One of the most popular techniques for lead guitar playing is tapping. Many guitarists have a good idea of how tapping works, and can play basic tapping licks. However, in order to begin to play larger, more advanced tapping patterns, you will need to be able to transfer from one string to the next. This will expand the amount of potential notes in your patterns. While playing patterns on the guitar and moving from one string to the next, you will always be playing either a Vertical or a Diagonal pattern. This can also be referred to as a “Vertical/Diagonal movement or transfer.”
By using both Vertical and Diagonal patterns together, you will be able to greatly increase the amount of area you can take up on the fretboard, and the amount of variations and sequences you can play with the same exact notes (played in a different fretboard position) or with different notes. In this article I will be looking at this concept from the perspective of expanding tapping technique.
So, what are vertical and diagonal patterns?
A Vertical Pattern means that when you transfer from one string to the next, you will be staying in the same fretboard position in your fretting hand. Since you are staying in the same fretboard position, this limits you to only be able to transfer in a vertical manner when you go from one string to the next.
Example 1: Vertical Pattern, A Major scale sequence (listen here)
When moving from one string to the next this pattern stays in the same fretboard position (12th position).
A Diagonal Pattern means that when you transfer from one string to the next, you will NOT be staying in the same fretboard position in your fretting hand. This means that you will be moving 1 or more fretboard positions away when you transfer to the next string of a pattern.
Example 2: Diagonal Pattern, A Major 7th string skipped tapping pattern (listen here)
Moving in a Vertical or Diagonal manner can also refer to the change of position made in the tapping hand while tapping patterns. In addition, note that some patterns can have stronger Vertical or Diagonal movement than others. Notice in this pattern that the tapping hand is constantly moving in a diagonal manner (strictly diagonal movement), while the frethand moves diagonal from the "A" string to the "G" string, and then back to the original fretboard position when going from the "G" string to the "E" string (containing both vertical and diagonal movement, making it less diagonal).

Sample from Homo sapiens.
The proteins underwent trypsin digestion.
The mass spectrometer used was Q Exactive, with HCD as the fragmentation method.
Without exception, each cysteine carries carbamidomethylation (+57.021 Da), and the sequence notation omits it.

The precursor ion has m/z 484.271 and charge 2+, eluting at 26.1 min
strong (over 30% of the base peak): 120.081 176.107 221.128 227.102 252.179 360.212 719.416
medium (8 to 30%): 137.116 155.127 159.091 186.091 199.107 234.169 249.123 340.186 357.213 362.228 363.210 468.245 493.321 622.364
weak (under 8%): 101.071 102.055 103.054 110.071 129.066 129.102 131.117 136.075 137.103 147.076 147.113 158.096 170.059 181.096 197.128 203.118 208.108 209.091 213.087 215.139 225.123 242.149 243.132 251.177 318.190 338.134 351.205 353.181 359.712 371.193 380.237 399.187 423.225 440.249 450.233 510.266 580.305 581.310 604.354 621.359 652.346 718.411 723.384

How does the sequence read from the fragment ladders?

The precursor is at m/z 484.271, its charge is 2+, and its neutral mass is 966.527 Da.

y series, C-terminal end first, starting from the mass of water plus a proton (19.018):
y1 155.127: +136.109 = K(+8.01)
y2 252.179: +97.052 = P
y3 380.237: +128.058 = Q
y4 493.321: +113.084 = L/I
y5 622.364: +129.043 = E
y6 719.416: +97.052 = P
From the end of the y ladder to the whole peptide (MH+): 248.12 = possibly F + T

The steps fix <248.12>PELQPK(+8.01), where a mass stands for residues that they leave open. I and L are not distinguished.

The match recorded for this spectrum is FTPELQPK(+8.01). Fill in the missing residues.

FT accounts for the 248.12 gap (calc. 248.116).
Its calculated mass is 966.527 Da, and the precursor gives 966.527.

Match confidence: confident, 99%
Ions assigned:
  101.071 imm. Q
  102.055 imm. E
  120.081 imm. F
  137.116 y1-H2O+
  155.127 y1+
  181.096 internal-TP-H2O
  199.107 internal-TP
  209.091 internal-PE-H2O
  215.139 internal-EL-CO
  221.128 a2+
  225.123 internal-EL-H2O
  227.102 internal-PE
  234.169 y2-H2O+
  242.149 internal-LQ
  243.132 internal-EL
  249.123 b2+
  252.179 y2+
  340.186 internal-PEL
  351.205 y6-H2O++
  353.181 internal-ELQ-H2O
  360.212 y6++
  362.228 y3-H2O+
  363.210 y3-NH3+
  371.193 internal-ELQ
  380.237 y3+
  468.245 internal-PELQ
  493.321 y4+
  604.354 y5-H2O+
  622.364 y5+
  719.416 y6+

2 things that many players struggle with is transferring from one string are:
- Connecting the patterns on each string together in a smooth controlled manner
- Keeping other strings or excess noise from sounding while transferring
If you want to play with clean technique while transferring from one string to the next, knowing how to correct these problems is knowledge you need to have.
Example 3: Combining Vertical and Diagonal Patterns (listen here)The exercises in this article are only a small sample of what you can do with Vertical and Diagonal string transfers . This concept is applicable to guitar playing in a general sense, and covers anything you can do on the fretboard. It applies to non tapping techniques such as sweep picking, alternate picking, economy picking, directional picking, etc. Make sure to experiment on the guitar by finding different fretboard positions to play the same scales or arpeggios. There are endless combinations of notes and note patterns that can be achieved by combining vertical and diagonal patterns together. The more you can mix and match these patterns, the more command you will have over the fretboard.